The Events that Led to the Last Battle of the American Revolution
The Events that Led to the Last Battle of the American Revolution

The Events that Led to the Last Battle of the American Revolution

Larry Holzwarth - February 1, 2020

The Events that Led to the Last Battle of the American Revolution
Daniel Boone at Lake Osage in Missouri in the early 19th century. Wikimedia

23. Daniel Boone suffered several financial setbacks near the end of the 18th century

Boone’s tavern was a success, in part due to his fame. Situated in a thriving port on the Ohio River, numerous settlers visited it, eager to meet the famous frontiersman. Legend has it that Boone relocated whenever the population grew too large for his taste, seeking “elbow room”. That legend is false. He was a politically savvy businessman, speculating in land for himself and surveying tracts for others. Boone grew prosperous enough to own seven slaves. He was elected to the Virginia General Assembly three additional times. Land speculation led to several business failures, as disputes over claims led to lengthy legal maneuvers and indebtedness.

In 1788, he sold his tavern and moved to Point Pleasant, where he continued to work as a surveyor and operated a general store and fur trading post. After several years in the river town, he returned to Kentucky in 1795. Legal claims and counterclaims continued to erode his remaining assets. In 1799, frustrated with the American legal process, he moved to Missouri, taking most of his family with him. Missouri was then a part of Spanish Louisiana. The Spanish authorities assigned him as the regional judge, in a legal system in which he was simultaneously the jury, a position known as a syndic. He also received land grants from the Spanish government of Louisiana.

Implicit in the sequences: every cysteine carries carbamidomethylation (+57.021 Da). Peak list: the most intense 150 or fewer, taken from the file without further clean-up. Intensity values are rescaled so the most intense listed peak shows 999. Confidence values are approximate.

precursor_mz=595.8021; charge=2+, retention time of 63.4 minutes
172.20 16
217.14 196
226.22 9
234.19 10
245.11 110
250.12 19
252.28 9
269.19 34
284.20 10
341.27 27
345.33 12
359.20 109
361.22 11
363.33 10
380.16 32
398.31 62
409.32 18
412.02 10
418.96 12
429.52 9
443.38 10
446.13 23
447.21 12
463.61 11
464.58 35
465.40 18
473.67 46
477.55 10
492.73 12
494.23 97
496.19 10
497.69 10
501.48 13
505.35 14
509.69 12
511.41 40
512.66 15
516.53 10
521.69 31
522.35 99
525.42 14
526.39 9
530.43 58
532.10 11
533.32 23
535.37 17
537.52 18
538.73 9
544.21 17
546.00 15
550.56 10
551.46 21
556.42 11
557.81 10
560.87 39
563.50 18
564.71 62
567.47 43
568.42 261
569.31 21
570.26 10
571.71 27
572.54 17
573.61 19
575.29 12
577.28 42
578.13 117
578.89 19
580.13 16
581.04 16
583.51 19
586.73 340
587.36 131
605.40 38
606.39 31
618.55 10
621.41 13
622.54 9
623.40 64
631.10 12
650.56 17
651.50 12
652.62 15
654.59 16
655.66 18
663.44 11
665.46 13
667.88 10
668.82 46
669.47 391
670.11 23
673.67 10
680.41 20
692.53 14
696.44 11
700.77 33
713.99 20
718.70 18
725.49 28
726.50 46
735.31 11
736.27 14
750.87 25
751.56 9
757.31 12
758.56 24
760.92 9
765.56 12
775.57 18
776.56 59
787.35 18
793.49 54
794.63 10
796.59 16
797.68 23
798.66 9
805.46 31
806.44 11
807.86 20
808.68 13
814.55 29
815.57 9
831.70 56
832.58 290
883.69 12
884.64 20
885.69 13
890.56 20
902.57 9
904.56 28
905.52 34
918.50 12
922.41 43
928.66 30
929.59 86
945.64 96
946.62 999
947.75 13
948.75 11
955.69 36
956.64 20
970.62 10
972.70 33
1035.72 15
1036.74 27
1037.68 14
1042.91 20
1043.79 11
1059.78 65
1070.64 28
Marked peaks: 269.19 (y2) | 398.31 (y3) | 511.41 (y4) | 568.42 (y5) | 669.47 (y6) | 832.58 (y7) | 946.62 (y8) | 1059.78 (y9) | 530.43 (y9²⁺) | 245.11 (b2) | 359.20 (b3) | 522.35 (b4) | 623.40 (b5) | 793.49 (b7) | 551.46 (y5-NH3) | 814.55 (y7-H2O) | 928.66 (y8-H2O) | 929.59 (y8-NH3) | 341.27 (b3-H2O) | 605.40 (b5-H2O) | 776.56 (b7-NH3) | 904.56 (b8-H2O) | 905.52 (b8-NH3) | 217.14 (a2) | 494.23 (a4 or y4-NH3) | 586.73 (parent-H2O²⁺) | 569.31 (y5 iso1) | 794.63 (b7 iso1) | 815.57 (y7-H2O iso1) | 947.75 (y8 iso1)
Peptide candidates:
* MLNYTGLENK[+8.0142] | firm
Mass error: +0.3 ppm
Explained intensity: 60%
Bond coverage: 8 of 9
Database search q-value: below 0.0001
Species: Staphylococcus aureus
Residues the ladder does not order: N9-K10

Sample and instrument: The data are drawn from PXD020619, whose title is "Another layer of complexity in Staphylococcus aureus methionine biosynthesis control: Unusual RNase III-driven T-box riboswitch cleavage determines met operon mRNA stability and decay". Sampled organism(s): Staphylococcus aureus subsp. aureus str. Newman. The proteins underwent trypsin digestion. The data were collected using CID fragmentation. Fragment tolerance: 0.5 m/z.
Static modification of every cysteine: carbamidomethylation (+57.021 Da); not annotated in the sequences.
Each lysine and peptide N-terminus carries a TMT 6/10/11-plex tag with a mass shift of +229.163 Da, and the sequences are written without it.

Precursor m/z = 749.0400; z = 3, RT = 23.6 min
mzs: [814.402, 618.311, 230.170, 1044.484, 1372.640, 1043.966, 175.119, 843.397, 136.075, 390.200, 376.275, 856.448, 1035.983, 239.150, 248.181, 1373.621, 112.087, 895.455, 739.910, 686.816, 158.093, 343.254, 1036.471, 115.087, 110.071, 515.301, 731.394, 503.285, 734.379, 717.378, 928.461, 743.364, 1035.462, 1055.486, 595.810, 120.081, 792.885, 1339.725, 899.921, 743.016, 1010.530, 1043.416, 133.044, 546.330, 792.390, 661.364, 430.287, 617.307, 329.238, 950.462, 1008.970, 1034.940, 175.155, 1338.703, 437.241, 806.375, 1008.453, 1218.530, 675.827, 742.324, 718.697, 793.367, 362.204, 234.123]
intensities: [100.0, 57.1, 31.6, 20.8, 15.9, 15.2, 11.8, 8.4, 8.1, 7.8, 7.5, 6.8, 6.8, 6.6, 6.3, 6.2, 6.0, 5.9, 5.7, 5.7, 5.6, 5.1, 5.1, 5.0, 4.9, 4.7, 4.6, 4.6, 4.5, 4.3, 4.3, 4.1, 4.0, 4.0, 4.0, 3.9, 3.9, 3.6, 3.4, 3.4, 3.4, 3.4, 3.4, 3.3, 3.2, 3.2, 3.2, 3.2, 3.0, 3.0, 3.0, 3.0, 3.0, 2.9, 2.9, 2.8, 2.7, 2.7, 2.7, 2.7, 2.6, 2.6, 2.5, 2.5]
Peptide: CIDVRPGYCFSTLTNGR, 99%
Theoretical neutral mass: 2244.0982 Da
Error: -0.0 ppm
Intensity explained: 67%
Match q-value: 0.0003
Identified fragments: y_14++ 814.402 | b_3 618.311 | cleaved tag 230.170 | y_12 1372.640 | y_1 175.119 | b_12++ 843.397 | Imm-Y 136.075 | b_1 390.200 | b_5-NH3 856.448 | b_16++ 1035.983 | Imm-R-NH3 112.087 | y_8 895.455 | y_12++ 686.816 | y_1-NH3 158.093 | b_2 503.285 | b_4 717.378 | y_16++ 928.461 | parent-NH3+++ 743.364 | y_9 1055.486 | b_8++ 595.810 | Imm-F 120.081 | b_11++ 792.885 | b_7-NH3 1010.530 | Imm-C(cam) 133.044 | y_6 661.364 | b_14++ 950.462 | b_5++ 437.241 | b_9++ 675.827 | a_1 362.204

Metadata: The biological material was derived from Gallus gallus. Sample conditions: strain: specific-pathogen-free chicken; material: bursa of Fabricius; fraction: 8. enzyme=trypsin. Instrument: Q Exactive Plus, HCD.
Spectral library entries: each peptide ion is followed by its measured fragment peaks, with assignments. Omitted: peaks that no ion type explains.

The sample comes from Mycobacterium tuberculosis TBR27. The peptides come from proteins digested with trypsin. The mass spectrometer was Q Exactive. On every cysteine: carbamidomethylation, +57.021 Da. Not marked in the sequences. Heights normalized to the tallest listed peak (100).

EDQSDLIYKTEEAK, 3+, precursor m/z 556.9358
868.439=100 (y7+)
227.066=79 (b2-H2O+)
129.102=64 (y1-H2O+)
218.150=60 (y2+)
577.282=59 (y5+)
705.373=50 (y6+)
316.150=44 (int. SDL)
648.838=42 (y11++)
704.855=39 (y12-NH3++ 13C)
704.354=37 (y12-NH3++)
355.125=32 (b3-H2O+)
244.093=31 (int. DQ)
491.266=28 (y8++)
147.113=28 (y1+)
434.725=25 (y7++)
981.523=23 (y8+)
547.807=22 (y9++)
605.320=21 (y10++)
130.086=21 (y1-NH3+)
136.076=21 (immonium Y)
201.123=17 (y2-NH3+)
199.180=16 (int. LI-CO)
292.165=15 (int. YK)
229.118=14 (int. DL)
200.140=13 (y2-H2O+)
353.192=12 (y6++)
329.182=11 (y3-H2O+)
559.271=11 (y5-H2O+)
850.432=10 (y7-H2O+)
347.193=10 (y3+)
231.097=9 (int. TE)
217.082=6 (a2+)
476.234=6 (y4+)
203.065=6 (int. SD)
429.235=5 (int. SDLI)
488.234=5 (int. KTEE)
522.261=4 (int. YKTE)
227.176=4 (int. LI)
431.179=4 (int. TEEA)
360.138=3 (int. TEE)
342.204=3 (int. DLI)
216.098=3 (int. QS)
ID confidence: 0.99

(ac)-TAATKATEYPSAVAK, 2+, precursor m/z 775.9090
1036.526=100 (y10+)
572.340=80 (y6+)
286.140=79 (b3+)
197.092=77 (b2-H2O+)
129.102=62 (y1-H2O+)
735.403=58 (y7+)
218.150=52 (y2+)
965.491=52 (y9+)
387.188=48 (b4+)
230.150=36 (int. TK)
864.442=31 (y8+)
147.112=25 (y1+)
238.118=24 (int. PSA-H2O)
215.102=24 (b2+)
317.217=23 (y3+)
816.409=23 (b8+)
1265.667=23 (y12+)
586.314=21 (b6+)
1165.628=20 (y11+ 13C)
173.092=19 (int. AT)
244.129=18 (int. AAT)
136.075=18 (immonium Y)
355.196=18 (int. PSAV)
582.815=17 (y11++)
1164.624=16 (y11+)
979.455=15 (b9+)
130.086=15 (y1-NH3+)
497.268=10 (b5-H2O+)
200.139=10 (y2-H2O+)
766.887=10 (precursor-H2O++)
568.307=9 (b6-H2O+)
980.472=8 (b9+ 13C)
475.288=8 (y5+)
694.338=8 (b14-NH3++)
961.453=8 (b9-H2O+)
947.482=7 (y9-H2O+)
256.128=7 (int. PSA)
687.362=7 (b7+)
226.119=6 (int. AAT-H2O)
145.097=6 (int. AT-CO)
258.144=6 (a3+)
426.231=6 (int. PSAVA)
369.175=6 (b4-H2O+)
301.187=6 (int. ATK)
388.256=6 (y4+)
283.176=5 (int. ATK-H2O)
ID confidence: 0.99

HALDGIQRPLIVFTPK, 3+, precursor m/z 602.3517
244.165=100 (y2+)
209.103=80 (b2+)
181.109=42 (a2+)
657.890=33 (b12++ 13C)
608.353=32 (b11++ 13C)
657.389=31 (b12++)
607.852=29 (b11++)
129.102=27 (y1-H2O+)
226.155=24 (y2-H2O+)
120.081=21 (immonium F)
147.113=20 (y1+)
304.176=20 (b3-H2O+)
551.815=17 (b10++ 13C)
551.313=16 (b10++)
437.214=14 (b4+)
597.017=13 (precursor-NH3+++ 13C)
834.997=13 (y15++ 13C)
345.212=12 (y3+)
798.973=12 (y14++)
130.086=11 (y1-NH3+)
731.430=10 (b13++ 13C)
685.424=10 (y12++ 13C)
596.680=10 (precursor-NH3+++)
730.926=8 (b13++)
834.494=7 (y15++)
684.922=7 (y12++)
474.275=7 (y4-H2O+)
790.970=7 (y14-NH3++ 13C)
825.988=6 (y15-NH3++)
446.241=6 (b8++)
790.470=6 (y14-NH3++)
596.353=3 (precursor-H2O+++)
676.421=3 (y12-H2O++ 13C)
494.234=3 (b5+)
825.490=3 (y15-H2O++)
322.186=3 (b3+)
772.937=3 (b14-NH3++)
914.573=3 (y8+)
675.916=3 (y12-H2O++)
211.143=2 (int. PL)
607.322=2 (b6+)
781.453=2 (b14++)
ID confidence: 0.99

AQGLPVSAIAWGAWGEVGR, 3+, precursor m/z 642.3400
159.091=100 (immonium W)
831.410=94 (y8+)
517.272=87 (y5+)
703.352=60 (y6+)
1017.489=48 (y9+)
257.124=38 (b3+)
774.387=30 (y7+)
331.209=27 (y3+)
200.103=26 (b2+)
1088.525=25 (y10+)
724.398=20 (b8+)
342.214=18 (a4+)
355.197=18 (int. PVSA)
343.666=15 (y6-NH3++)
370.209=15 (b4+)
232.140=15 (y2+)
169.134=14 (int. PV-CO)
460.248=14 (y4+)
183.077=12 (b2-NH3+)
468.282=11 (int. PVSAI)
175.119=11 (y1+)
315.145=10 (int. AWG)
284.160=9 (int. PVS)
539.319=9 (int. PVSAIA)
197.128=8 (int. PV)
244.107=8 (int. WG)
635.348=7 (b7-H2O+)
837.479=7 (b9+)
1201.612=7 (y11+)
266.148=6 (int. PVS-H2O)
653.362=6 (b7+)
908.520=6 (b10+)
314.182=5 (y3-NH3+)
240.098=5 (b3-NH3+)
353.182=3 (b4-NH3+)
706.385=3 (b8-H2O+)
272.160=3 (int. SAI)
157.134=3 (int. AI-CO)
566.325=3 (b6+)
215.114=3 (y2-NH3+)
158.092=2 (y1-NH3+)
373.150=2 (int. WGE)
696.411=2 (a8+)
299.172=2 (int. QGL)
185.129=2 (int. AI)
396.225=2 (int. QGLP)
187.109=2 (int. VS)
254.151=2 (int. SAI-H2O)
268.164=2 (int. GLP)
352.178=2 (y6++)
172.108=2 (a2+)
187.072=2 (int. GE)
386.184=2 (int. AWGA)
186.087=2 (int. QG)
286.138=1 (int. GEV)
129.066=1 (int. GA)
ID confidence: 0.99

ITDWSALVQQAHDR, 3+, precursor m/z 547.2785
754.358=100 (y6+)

The Events that Led to the Last Battle of the American Revolution
Daniel Boone has two graves, one in Missouri and another in Kentucky. Find a Grave

24. Boone lost his lands in Missouri following its entry into the United States

In 1804, Missouri became a territory of the United States, and Boone lost his position as syndic and most of his land claims. He successfully petitioned Congress to restore his land claims, though the process took years and they weren’t restored until 1814. He then sold his Missouri claims to pay debts in Kentucky, where several warrants had been issued for his failure to appear in legal actions regarding his old Kentucky claims. Boone continued to hunt, fish, and trap for the rest of his life, including one trip in which he ranged as far as the Yellowstone River, if the stories are true.

Daniel Boone died in September 1820, at his son Nathan’s home in Missouri. He was buried next to his wife’s grave (Rebecca Boone died in 1813) near his daughter Jemima’s Missouri home. According to some, both were disinterred and moved to Frankfort, Kentucky, in 1845. Today, two states claim the graves of Daniel and Rebecca Boone, Missouri and Kentucky. Most of Boone’s descendants support the Missouri claim that he is interred in Old Bryan Farm’s graveyard. Kentucky claims he rests at Frankfort Cemetery.

 

Where do we find this stuff? Here are our sources:

“Simon Girty”. Article, Ohio History Central. Online

“Dunmore’s War: The Last Conflict of America’s Colonial Era”. Eric Sterner, Journal of the American Revolution. July 13, 2017

“Transylvania Purchase”. Michael Toomey, Tennessee Encyclopedia. Online

“Stern Measures: Thomas Jefferson Confronts the ‘Hair Buyer'”. Joshua Shepard, Journal of the American Revolution. August 22, 2016

“Man of the Wilderness: Daniel Boone Part III: A Life Well-Lived”. Ron Soodalter, Kentucky Monthly. December, 2018

“Daniel Boone Court-Martial: 1778”. Buckner F. Melton Jr. Online

“Destruction of Ruddle’s and Martin’s Forts”. Maude Lafferty, Register of the Kentucky Historical Society. October, 1956. Online

“George R. Clark”. Article, Ohio History Central. Online

“American Revolutionary War”. Article, Kentucky National Guard eMuseum. Online

“Boone: A Biography”. Robert Morgan. 2008

“The Women of Bryan’s Station”. Documentary, Kentucky Education Television, Online

“The Battle of Blue Licks”. James Graves, Military History Magazine. August 2002

“George Rogers Clark”. Article, Encyclopedia Virginia. Online

“Blue Jacket: Warrior of the Shawnees”. John Sugden. 2000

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